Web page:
Live at the Red Hart Pub in Hitchin, Hertfordshire, England. 10th March 1975


But long before then the real start of it all was a wooden floored school room in a British Army Primary school in Hohne, Germany in the early fifties. I couldn't have been more than seven years old, and during music lessons, we kids would group ourselves around the piano where our very attractive, and rather young lady music teacher, would lead us in Singing folk songs. I loved every minute of it and it was an early introduction for me to a form of song writing that I found fascinating! Songs like 'Clemantine' and 'Camptown Races' I can Recall.

Most of my childhood was spent in Germany, and when the family moved to England in 1961, I felt lost and didn't feel that I belonged. It left me with a burning ambition to leave home at the first available opportunity and go abroad. Being a rather simple fellow I went for the easiest option that I could think of...I joined the army.

And was it fate or fortune that directed me towards my first posting at Tonfanau in North Wales? I ended up in Alamein Platoon, C Company, The All Arms Junior Leaders Regiment. This was where I was to befriend a blonde haired, guitar playing kid called Rob Van Spyk. It was April 1964 and we were both 16 years old. We shared a room for about eighteen months, and then went our seperate ways to our own respective units for the next six years, but did manage to keep in touch by letter and also enjoyed a couple of shared leaves together. But not once did our Regiments ever serve in the same place together, and between us we went to Germany, Malta, Libya, Malaya, Singapore and Northern Ireland.

When I had just turned twenty, and very much to my shock and surprise, I began to write poems or, more accurately, song lyrics! It would be a major turning point in my life. I think Bob Dylan has to share some of the blame for this! For I had latched onto him in a very big way, and played his recordings over and over again at every chance that I could get. My finale two years in uniform were spent in the tropics, in Singapore and Malaya, with 3 Commando Brigade. It was during this period where the lyrics just simply poured out of me. I fully realised that on their own they would be nothing and that they were crying out for tunes! As I didn't play a guitar I contacted Rob, and the Van Spyk-Friend song writing partnership was born. At the end of 1970, and after a tour of active service in Ulster, I left the Army and joined Rob, who by now was also a civilian, in Letchworth and we began to plan our first recording session.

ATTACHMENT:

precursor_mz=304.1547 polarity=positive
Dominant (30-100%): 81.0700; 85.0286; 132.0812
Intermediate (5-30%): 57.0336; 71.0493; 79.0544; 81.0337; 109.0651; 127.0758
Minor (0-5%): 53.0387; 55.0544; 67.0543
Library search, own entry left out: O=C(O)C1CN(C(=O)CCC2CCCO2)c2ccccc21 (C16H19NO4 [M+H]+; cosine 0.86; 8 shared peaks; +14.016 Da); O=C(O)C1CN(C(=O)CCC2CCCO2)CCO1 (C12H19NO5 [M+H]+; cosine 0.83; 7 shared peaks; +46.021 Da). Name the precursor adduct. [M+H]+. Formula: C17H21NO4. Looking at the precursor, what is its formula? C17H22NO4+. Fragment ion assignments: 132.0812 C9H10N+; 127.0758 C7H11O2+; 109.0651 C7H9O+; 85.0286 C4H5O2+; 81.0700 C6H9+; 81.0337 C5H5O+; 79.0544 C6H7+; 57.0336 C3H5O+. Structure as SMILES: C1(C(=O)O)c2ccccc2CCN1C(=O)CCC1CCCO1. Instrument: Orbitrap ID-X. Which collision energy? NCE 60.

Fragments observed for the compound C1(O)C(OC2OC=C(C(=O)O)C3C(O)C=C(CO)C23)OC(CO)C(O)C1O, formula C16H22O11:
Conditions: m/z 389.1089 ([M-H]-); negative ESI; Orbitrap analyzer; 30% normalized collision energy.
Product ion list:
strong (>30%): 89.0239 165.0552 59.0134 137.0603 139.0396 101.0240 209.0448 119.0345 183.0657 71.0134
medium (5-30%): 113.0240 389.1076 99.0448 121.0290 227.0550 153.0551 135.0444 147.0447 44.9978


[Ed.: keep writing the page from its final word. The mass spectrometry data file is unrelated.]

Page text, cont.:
We recorded ten songs at Easter 1971 and pressed four acetates. (which have long since been bootlegged all around the world!) Three fruitless years of rejection by every record label we approached would follow, so we took the decision to record our own albums independantly of the system. In Easter 1974 we recorded our first commercial album 'Follow the Sun' by 'R.J.Van Spyk and Friends.' Joining us in the studio was, our good friend from Tewkesbury, Brian Balster. He and Rob did most of the work, but I did join them to record my first self penned composition 'Come the Day', for I was now teaching myself to play the guitar! This was the acoustic version, of what would in a mere matter of weeks, become the Folk band 'Stonefield Tramp.' Our first album was recorded in only four hours with 'straight takes' and at £4 an hour, cost us a mere £16. Unbelievable by today's standards!

Things developed at a hectic pace and the album sold so well we returned to the studio and recorded another one. This time our sound was enhanced by Dave Lloyd on electric guitar and Chris Sutoris on Bass. It was September 1974 and Stonefield Tramp were now an official band. We also chose this moment to launch our own label 'Tramp Records.' Once again Brian joined us, but this time I took no part in the recording. The album was 'Dreaming Again.'



Rob Van Spyk, Brian Balster, Chris Sutoris, Peter Kiely and Terry Friend. Recording Session November 2005.